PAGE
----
Tuesday, March 10, 2009

OH - Teenager commits suicide after 'sexting' a nude photo to her boyfriend made her life a misery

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03/11/2009

By Katy Hastings

A teenager committed suicide after her life was made a misery when her ex-boyfriend circulated a nude photo she had sent him around her school.

_____ hanged herself in her bedroom just weeks after appearing on TV to tell her story and stop others suffering in the same way.

The 18-year-old from Ohio had been harassed by the girls at her school so badly she was miserable, depressed and even afraid to attend classes.

Now her mother, _____, has spoken of the tragic loss as she took her grief public in a bid to warn young people of the dangers of sending sexually charged photos and messages via mobile phone - an act known as 'sexting'.

She told MSNBC's Today programme: 'She was vivacious. She was fun. She was artistic. She was compassionate. She was a good kid.

'It’s very, very difficult. She’s my only child. I’m trying my best to get the message out there.'

Sexting is a growing problem that has resulted in child pornography charges being filed against some teens across the U.S.

Last year the National Campaign to Prevent Teen and Unplanned Pregnancy surveyed teens and young adults about sexting or posting such materials online.

The results revealed that 39 per cent of teens in the US had sent or posted sexually suggestive messages, and 48 per cent reported receiving such messages.

Mrs _____ said she never knew the full extent of her daughter’s anguish until it was too late. She only learned there was a problem at all when she started getting daily letters from her daughter’s school reporting that the young woman was skipping school.

'I only had snapshots, bits and pieces, until the very last semester of school,' she said.

She took away her daughter’s car and drove her to school herself, but _____ still refused to go to school.

She told her mother there were pictures involved and that a group of younger girls who had received them were harassing her, calling her vicious names, even throwing objects at her.

_____'s friend _____ told NBC News: 'She was being attacked and tortured. When she would come to school, she would always hear, ‘Oh, that’s the girl who sent the picture. She’s just a whore.’'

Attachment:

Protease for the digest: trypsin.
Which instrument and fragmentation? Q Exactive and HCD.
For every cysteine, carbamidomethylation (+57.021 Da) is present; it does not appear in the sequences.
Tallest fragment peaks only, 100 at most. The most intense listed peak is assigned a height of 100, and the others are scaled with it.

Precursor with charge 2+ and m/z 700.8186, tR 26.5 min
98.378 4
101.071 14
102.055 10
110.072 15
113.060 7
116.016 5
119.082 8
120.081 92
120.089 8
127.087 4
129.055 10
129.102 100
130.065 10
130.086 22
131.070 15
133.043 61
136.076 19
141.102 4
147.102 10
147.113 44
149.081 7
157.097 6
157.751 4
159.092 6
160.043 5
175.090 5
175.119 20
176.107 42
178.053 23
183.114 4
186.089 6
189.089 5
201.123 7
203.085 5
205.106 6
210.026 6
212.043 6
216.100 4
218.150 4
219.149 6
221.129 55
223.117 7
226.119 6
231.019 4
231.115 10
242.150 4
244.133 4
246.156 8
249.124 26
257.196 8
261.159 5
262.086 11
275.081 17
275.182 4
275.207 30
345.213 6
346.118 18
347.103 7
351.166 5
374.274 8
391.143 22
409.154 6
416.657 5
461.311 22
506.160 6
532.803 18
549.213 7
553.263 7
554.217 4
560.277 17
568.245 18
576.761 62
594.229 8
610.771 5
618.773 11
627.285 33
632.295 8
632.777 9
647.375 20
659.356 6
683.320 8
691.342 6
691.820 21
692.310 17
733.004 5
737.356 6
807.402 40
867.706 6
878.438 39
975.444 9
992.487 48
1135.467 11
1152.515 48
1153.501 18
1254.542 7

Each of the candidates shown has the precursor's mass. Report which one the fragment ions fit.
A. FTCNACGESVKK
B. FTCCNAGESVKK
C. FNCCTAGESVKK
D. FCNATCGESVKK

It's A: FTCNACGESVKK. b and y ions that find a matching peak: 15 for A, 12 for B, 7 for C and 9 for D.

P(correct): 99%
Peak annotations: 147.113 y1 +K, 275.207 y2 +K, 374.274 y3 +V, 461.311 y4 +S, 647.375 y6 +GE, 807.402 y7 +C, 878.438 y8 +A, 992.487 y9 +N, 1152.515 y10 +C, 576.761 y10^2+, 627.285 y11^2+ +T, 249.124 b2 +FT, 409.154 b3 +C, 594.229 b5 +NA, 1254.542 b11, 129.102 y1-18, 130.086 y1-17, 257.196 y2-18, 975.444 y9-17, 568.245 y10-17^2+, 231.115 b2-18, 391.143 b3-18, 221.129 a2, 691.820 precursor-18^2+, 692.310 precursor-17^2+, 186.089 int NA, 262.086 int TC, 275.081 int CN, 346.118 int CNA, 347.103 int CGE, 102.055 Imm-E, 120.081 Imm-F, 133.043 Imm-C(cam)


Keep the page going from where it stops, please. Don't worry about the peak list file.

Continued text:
Mrs _____ said officials at the school were aware of the harassment but did not take sufficient action to stop it.

She said that the school said they would help but only offered to go to one of the girls - aged 16 - who had the pictures and tell her to delete them from her phone and never speak to _____ again.

Mrs _____ suggested talking to the parents of the girls who were bullying _____, but her daughter said that would only open her to even more ridicule.

'She said, ‘No, I need to do something else. I’m going to go on the news,’ and that’s what she did.'

_____ had been talking about going to the University of Cincinnati to study graphic design. Her mother thought she was over the worst of the bullying.

Then one of _____’s acquaintances committed suicide. She went to the funeral but when she came home, she hanged herself.

'I just had a scan of the room, her closet doors were open,' Mrs _____ told NBC News. 'And I walked over into her room and saw her hanging. The cell phone was in the middle of the floor.'

After her daughter’s death, her mother quit her job and was in hospital for a time with what she described as 'a mental breakdown'.

Mrs _____ said she’s been through six lawyers in what has so far been an unsuccessful battle to hold school officials responsible for the bullying of her daughter.

Parry Aftab, an Internet security expert and activist in the battle to protect teens from the dangers of cyberspace, said there were laws that applied in this case.

"It depends on the age of the child. If somebody’s under the age of 18, it’s child pornography, and even the girl that posted the pictures can be charged. They could be registered sex offenders at the end of all of this."

'Even at the age of 18, because it was sent to somebody under age, it’s disseminating pornography to a minor. There are criminal charges that could be made here.'

Mr Aftab said that it is normal kids just like _____ who fall victim to the perils of the internet and the easy exchange of information on mobile phones.


NY - East Rochester leaders stand by new sex offender law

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03/10/2009

Leaders in East Rochester are standing by the village’s new sex offender law.
- Of course they are, they do not want to look "soft on crime," or "being soft on sex offenders," it could end their precious careers.  Instead of looking at facts and listening to experts, they assume they know what is best for the community, and at the same time, trampling on the constitution and peoples rights.  If they trample on one groups rights, your rights should be, and will be trampled on, in the near future, you can count on that.

The law prohibits registered sex offenders from living within 2,000 feet of schools, parks, playgrounds, community centers and daycare facilities.

A problem that leaders have encountered is that the village is just 1.3 square miles, so this law keeps the offenders almost completely out of the village.

The law was initially passed almost two weeks, but some groups have called it unconstitutional. So, village leaders took another look at it Monday night and decided, if the state hasn’t cracked down on other communities, who have the same law, why should East Rochester back down?